Schools in Canada usually close at the end of June and that leaves children free for about two months. But government statistics from 2015 show that only 18 per cent of couple families had a stay-at-home parents. The figure declined from 53 per cent in 1976, mostly because more women joined the work force.
The result is that many parents must consider what to do with their children while they are away at work. Most can only take two or three weeks’ vacation themselves.
Children need time to use their imagination, says blogger
Where parents have the financial means, children are often sent to day camps or sleep-away camps that offer many kinds of activities, sometimes in the countryside. But parenting writer Samantha Kemp-Jackson says parents should consider providing some unstructured time for their children.
“I think it’s really important that kids are facilitated to have time to think about what they want to do, to use their imagination, to have some unstructured play,” she says. “And that really gets the creativity going and I think that’s really important. We don’t do it enough these days.”
Canadian children may be very busy during the school year outside of class with homework, sports, music or other lessons and there are experts who suggest they are too busy. There are also parents who worry that children left to their own devices will too often literally turn to electronic devices. Kemp-Jackson says parents tend to relinquish control over how much screen time their children have and she suggests they set limits.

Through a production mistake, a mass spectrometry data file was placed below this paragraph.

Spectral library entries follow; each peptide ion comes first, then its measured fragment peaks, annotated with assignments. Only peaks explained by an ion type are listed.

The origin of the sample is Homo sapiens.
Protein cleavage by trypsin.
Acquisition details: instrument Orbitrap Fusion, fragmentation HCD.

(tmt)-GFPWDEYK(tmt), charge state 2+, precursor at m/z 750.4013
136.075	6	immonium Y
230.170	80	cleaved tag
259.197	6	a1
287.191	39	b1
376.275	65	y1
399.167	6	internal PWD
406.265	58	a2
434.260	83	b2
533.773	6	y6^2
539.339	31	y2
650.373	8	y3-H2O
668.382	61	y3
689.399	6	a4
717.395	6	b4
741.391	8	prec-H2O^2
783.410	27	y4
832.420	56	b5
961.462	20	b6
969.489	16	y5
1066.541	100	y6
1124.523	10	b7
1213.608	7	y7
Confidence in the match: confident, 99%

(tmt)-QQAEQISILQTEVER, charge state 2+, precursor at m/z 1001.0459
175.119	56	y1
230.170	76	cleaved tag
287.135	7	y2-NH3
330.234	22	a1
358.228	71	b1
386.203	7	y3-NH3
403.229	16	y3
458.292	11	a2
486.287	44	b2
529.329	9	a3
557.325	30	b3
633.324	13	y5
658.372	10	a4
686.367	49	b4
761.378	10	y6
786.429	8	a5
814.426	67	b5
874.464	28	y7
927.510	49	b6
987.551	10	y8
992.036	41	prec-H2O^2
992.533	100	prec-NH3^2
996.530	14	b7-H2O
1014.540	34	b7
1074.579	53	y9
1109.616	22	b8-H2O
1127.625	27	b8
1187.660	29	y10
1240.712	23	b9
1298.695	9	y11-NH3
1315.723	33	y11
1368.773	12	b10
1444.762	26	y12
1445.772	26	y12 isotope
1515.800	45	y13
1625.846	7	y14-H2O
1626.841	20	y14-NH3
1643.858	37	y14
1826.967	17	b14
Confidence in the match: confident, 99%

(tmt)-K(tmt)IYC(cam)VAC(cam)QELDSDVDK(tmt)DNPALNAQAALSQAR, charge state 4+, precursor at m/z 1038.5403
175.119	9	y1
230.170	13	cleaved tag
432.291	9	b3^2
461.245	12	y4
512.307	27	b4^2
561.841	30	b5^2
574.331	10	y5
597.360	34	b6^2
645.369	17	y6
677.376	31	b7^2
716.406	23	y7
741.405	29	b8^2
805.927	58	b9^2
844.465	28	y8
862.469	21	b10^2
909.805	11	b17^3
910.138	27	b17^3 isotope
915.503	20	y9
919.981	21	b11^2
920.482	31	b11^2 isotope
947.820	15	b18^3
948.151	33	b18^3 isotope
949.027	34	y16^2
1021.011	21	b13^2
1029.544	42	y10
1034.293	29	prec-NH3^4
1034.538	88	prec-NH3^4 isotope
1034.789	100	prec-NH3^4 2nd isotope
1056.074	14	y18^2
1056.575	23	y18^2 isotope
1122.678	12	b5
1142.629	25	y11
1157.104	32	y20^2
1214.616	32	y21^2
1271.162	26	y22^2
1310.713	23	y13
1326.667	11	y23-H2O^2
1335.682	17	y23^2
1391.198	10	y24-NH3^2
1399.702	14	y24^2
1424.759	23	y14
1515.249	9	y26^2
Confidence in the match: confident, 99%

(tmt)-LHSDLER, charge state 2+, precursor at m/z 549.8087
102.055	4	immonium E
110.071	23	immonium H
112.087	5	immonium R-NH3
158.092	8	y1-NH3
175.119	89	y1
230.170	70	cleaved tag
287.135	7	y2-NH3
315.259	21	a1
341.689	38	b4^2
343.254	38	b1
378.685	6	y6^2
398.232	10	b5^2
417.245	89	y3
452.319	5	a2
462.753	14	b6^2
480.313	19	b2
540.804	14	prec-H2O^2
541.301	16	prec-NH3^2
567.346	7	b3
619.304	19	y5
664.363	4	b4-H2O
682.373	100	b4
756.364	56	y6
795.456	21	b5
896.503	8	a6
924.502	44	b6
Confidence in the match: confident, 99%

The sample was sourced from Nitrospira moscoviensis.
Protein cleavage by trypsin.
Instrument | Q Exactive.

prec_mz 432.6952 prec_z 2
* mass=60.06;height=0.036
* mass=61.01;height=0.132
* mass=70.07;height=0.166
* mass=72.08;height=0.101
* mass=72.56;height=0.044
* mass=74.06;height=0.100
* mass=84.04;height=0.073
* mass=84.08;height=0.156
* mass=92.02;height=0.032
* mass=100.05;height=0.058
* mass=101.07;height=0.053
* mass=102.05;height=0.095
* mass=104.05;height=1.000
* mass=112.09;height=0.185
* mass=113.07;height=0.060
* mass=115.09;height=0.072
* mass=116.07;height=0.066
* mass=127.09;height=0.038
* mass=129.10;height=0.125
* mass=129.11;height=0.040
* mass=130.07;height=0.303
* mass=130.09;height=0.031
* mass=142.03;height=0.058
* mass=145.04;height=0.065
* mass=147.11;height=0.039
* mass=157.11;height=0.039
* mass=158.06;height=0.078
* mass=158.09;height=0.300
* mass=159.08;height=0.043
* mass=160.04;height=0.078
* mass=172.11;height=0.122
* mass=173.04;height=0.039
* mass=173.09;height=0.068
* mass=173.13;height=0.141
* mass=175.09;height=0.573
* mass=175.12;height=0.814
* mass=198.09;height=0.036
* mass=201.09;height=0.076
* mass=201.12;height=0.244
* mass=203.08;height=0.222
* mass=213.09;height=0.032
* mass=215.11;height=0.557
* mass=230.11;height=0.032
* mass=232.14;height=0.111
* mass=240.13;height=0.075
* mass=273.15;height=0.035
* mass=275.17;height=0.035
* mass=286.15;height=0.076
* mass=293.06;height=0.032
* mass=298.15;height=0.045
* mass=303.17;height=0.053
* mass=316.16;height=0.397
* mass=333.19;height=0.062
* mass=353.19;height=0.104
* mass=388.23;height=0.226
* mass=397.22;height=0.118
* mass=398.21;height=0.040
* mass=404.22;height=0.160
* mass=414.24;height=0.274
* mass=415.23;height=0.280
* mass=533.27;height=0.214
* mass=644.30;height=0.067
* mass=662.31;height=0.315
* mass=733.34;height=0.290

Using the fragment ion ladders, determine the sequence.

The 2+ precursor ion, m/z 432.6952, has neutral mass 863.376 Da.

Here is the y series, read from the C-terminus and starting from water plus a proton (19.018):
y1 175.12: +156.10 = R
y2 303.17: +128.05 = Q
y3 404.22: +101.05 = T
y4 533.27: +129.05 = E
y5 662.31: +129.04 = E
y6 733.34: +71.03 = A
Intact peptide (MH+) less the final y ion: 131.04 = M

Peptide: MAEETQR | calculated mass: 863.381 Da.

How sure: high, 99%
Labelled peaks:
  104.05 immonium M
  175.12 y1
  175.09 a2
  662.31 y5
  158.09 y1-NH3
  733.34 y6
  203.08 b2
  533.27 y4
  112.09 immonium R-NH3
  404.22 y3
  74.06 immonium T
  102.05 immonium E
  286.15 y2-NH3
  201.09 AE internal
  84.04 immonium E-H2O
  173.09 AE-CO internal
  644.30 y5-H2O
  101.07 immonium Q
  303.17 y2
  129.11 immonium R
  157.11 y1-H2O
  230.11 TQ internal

Many parents reluctant to leave children home alone
Some parents are reluctant to leave their children at home alone. Kemp-Jackson says that was much more common when she was young in the 1970s. Children were freer then to go play outside and perhaps go to nearby parks to play with friends. She suggests more parents consider that children who are old enough to stay home alone can gain independence, confidence and growth by doing so.
Very few provinces legally set out the ages at which children can be left on their own, most often between 10 and 12 years old. Social service agencies prefer children under 12 not be left alone.
Each family’s situation is different and some may be able to choose to offer their children some time in structured activities and some time to themselves. Kemp-Jackson thinks it would be better that children spend less time with electronic devices and less time formally occupied. “I think we have to teach our kids that ‘no, you don’t have to always be on and you don’t always have to have something to do. Maybe staring into space and day dreaming, like I used to, is not overall a bad thing.’”
Blogger Samantha Kemp-Jackson says children could use more free time during summer vacation.Listen